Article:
We, in India, are debating one health crisis by bringing science and research to the foreground and, strangely, throwing science out of the window while debating another health-related disaster.
Bring up the topic of the Covid-19 pandemic and the debate immediately shifts to the vaccine, the speed at which it has been developed and whether enough science has gone into it to make it safe. But bring up drug abuse in the country, and the focus immediately shifts to Sushant Singh Rajput, who was responsible for his untimely death and how many more film stars are likely to be questioned for smoking ganja. We don’t ask how serious the drug problem is nationally, which states are worst affected, and whether we have adopted the right approach to fighting the menace.
If you believe that drug abuse can’t be compared to the Covid-19 pandemic, do browse through India’s first-ever large-scale, nationwide survey of drug abuse, published in 2019 just before Covid-19 reached India. The ‘Magnitude of Substance Abuse in India’ report by AIIMS Delhi’s National Drug Dependence Treatment Centre has established that there are roughly 63 lakh people in the country addicted to heroin and 25 lakh to pharmaceutical opioids. Another 50 lakh people are addicted to cannabis and 40 lakh to bhang.
And we haven’t even come to alcohol, which has roughly 5.7 crore people who have problems related to drinking while 2.9 crore who are dependent on it. Keep in mind that these numbers represent only the addicted and those with related problems. The actual number of drug and alcohol users is much higher.
By comparison, the Covid-19 pandemic has seen roughly 1.05 crore cases so far. Most of these people have recovered with the number of active cases till mid-January 2021 being a little more than two lakh across India. In sheer numbers, the drug abuse problem in India is worse than Covid-19. But the intention here is not to undermine the severity of pandemic. It is to highlight the fact that we have a serious drug abuse problem on our hands and to find a solution, we will need more than just a momentary emotional outburst over a film star’s death.
Talk to authors of the AIIMS report and they will tell you some home truths. One, attempts to stop supply of drugs with brute policing have failed spectacularly around the world. The US’ ‘War on Drugs’ is the best example. Trying to cut drug supply lines only led to a dramatic increase in the street price of drugs, encouraging smugglers to pump in greater quantities of deadlier drugs into the US.
This could be happening in India as well. “Findings indicate that despite the existence of strict drug control laws and a multitude of agencies working towards drug supply control, a wide variety of the controlled drugs are being used and a sizeable number of Indians suffer from addiction to these drugs,” the AIIMS report says. “Results also indicate a shift in demand for psychoactive substances, from traditional, low-potency, plant-based products (opium) to more potent and processed products (heroin).”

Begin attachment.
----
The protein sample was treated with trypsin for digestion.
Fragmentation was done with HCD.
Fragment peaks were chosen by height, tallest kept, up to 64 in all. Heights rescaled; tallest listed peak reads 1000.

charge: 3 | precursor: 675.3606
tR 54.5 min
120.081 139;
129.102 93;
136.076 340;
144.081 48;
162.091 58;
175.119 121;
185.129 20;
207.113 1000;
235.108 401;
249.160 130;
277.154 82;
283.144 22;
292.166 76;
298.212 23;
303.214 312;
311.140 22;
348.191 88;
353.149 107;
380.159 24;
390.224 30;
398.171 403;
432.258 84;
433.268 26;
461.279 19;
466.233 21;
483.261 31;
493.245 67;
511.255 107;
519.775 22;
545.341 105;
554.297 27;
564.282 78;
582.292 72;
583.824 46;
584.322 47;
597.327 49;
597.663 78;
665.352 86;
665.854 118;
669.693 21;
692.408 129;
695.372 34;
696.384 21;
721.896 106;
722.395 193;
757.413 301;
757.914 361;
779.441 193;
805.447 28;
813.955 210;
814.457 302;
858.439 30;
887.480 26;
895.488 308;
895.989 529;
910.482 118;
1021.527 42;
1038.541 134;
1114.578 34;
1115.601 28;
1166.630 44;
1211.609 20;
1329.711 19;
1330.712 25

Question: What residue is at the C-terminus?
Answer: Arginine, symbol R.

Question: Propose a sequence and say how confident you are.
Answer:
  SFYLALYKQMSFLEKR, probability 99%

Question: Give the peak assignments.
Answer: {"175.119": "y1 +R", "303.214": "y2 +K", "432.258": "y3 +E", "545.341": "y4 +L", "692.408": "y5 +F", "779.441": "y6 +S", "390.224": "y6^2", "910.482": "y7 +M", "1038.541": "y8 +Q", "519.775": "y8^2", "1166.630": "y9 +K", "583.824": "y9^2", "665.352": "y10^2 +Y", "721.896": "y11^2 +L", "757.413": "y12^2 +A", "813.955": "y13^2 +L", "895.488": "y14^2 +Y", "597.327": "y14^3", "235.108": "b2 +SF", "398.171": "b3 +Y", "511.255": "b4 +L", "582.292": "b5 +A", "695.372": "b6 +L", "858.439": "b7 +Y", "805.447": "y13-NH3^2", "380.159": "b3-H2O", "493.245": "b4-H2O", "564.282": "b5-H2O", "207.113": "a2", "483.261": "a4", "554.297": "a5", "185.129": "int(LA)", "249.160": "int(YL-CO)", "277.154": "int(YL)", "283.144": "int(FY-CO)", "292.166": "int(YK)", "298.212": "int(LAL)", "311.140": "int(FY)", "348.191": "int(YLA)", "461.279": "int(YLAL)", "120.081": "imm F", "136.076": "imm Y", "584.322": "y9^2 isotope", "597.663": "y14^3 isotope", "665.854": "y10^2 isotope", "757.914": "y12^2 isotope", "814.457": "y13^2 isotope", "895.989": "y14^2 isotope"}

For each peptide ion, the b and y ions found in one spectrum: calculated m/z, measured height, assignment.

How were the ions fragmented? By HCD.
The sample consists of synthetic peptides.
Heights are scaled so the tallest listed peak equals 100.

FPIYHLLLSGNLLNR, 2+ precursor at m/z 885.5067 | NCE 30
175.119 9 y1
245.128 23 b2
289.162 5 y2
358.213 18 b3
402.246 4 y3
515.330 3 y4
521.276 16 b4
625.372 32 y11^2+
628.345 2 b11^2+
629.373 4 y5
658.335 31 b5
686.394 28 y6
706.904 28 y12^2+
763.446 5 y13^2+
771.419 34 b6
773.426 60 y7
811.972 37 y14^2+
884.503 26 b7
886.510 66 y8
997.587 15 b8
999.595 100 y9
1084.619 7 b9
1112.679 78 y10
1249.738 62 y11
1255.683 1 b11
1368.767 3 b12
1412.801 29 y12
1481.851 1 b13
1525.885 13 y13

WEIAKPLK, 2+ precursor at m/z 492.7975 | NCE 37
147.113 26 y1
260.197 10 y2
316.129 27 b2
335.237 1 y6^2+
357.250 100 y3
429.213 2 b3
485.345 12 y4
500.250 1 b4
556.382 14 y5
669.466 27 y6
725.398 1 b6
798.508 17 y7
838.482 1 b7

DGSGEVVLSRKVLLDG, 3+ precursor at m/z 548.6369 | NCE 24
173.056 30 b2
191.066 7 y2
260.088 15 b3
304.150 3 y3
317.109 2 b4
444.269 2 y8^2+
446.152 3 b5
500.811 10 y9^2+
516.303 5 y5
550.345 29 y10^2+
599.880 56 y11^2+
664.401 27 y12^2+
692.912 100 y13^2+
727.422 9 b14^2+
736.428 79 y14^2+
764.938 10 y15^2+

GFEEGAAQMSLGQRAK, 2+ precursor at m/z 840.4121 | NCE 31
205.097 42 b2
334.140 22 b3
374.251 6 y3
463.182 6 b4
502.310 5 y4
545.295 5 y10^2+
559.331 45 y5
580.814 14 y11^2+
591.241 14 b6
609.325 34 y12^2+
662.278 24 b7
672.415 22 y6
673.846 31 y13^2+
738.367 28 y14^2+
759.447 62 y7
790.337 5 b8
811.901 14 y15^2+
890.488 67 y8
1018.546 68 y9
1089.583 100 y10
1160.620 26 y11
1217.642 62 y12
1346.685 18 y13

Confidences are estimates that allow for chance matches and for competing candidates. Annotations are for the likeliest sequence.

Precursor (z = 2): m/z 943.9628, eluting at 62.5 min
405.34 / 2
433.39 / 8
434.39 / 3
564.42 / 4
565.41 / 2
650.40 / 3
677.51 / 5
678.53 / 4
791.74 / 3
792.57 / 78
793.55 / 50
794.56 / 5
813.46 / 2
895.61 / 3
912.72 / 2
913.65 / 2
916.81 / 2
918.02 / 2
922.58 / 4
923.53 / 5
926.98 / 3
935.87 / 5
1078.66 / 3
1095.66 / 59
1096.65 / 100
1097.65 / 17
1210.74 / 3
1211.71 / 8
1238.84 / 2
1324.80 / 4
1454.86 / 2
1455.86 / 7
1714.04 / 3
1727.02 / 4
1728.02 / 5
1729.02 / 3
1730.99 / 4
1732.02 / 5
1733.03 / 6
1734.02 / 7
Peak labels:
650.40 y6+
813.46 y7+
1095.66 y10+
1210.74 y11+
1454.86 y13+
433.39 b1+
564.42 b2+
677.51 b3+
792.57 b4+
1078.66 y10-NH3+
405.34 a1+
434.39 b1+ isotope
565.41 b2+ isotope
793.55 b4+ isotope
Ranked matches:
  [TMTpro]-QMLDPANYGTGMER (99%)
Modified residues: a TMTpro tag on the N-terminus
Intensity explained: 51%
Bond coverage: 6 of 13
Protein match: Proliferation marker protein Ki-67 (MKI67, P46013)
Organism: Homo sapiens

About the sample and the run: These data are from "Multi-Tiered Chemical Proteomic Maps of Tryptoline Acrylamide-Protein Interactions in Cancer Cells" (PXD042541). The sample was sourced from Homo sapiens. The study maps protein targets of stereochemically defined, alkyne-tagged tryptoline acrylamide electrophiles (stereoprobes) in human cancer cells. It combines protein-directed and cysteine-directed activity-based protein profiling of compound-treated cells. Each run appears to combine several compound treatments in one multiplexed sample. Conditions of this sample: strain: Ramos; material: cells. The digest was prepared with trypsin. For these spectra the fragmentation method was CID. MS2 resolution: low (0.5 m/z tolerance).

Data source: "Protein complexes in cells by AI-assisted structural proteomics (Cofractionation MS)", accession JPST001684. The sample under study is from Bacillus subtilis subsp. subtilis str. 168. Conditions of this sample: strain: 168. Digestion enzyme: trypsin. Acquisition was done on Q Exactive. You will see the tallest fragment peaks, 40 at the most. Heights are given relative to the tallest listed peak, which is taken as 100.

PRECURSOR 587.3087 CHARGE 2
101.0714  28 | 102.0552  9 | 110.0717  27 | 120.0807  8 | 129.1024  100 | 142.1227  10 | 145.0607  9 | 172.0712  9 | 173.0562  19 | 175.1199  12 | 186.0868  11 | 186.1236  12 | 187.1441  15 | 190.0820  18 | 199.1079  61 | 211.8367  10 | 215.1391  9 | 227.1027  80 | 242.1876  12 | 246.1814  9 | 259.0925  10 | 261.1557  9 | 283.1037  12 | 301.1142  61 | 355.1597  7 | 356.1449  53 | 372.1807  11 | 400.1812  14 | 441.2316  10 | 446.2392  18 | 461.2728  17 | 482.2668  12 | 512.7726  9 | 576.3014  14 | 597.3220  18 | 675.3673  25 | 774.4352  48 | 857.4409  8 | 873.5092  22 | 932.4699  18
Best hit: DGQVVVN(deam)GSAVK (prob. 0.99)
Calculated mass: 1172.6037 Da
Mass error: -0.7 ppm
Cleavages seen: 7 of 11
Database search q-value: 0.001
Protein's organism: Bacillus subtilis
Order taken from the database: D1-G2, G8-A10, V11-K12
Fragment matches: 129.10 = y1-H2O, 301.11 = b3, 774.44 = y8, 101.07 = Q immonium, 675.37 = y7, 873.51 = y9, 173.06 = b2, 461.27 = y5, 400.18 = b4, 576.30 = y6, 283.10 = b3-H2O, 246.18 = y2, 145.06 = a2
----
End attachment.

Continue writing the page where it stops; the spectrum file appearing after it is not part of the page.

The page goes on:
Instead, the focus should be on reducing drug demand. Countries like Portugal have decriminalised drug consumption. People caught with drugs for personal use are not sent to jail. Instead, they are counselled and provided mental health care support. It has led to a reduction in addicts.
Two, governments often get bogged down with the total number of people using drugs. Instead, they should focus on drug use disorders. Taking drugs is not as much a problem as addiction is.
And three, governments must categorise various drugs by the problems they cause and then devise a plan. Chasing ganja users is a waste of time. The AIIMS survey shows that the major drug problem category for India is opioids, and among opioids heroin is the biggest concern. In fact, many experts feel that India’s drug supply control measures are disproportionately geared towards seizing minor drugs and jailing petty users rather than catching the big fish smuggling deadly heroin. As one expert told this writer in Hindi, “Ye chindi chor pakadne wali baat hai (we are only catching small fry).”
The AIIMS report also points to the severe paucity of treatment facilities for drug and alcohol addicts in the country and the need for regional strategies for prevention and treatment. Just one single national level plan may not help. The drug problem in Punjab may differ from Mizoram.
As a first step in this, AIIMS experts have helped the Union government kickstart the Nation Action Plan for Drug Demand Reduction. But, this is just the beginning of the fight. Real change will come when we, the citizens, will discuss drug demand reduction like we are discussing the merits and demerits of Covishield and Covaxin.
Views expressed above are the author’s own.
END OF ARTICLE